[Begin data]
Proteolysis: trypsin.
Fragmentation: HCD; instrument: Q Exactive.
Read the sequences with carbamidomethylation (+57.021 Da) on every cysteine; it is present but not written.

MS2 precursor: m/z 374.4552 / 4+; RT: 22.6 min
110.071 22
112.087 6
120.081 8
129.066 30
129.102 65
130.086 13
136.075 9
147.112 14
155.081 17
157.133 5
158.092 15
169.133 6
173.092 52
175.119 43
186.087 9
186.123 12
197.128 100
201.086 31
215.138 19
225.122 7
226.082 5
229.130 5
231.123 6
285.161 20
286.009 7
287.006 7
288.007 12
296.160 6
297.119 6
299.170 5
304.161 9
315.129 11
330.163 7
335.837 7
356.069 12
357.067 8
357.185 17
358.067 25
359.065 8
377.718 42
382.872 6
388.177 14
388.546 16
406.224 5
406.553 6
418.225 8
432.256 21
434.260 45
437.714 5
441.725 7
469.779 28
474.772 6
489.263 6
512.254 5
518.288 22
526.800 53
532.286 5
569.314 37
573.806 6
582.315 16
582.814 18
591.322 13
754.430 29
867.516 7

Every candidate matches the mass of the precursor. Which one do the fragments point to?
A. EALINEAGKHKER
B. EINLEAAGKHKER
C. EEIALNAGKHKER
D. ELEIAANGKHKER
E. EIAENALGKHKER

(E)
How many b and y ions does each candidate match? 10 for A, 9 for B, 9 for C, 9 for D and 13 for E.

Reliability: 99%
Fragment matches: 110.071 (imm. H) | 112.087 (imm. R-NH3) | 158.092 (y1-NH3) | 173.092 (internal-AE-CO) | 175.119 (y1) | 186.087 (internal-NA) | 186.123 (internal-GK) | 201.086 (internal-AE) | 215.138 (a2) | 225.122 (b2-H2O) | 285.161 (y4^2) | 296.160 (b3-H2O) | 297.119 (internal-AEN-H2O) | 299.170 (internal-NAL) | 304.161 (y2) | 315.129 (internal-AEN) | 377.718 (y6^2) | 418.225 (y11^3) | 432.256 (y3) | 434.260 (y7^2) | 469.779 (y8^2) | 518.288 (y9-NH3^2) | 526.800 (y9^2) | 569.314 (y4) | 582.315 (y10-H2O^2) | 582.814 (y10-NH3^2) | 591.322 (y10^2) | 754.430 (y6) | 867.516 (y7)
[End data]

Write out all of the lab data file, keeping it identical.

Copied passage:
Proteolysis: trypsin.
Fragmentation: HCD; instrument: Q Exactive.
Read the sequences with carbamidomethylation (+57.021 Da) on every cysteine; it is present but not written.

MS2 precursor: m/z 374.4552 / 4+; RT: 22.6 min
110.071 22
112.087 6
120.081 8
129.066 30
129.102 65
130.086 13
136.075 9
147.112 14
155.081 17
157.133 5
158.092 15
169.133 6
173.092 52
175.119 43
186.087 9
186.123 12
197.128 100
201.086 31
215.138 19
225.122 7
226.082 5
229.130 5
231.123 6
285.161 20
286.009 7
287.006 7
288.007 12
296.160 6
297.119 6
299.170 5
304.161 9
315.129 11
330.163 7
335.837 7
356.069 12
357.067 8
357.185 17
358.067 25
359.065 8
377.718 42
382.872 6
388.177 14
388.546 16
406.224 5
406.553 6
418.225 8
432.256 21
434.260 45
437.714 5
441.725 7
469.779 28
474.772 6
489.263 6
512.254 5
518.288 22
526.800 53
532.286 5
569.314 37
573.806 6
582.315 16
582.814 18
591.322 13
754.430 29
867.516 7

Every candidate matches the mass of the precursor. Which one do the fragments point to?
A. EALINEAGKHKER
B. EINLEAAGKHKER
C. EEIALNAGKHKER
D. ELEIAANGKHKER
E. EIAENALGKHKER

(E)
How many b and y ions does each candidate match? 10 for A, 9 for B, 9 for C, 9 for D and 13 for E.

Reliability: 99%
Fragment matches: 110.071 (imm. H) | 112.087 (imm. R-NH3) | 158.092 (y1-NH3) | 173.092 (internal-AE-CO) | 175.119 (y1) | 186.087 (internal-NA) | 186.123 (internal-GK) | 201.086 (internal-AE) | 215.138 (a2) | 225.122 (b2-H2O) | 285.161 (y4^2) | 296.160 (b3-H2O) | 297.119 (internal-AEN-H2O) | 299.170 (internal-NAL) | 304.161 (y2) | 315.129 (internal-AEN) | 377.718 (y6^2) | 418.225 (y11^3) | 432.256 (y3) | 434.260 (y7^2) | 469.779 (y8^2) | 518.288 (y9-NH3^2) | 526.800 (y9^2) | 569.314 (y4) | 582.315 (y10-H2O^2) | 582.814 (y10-NH3^2) | 591.322 (y10^2) | 754.430 (y6) | 867.516 (y7)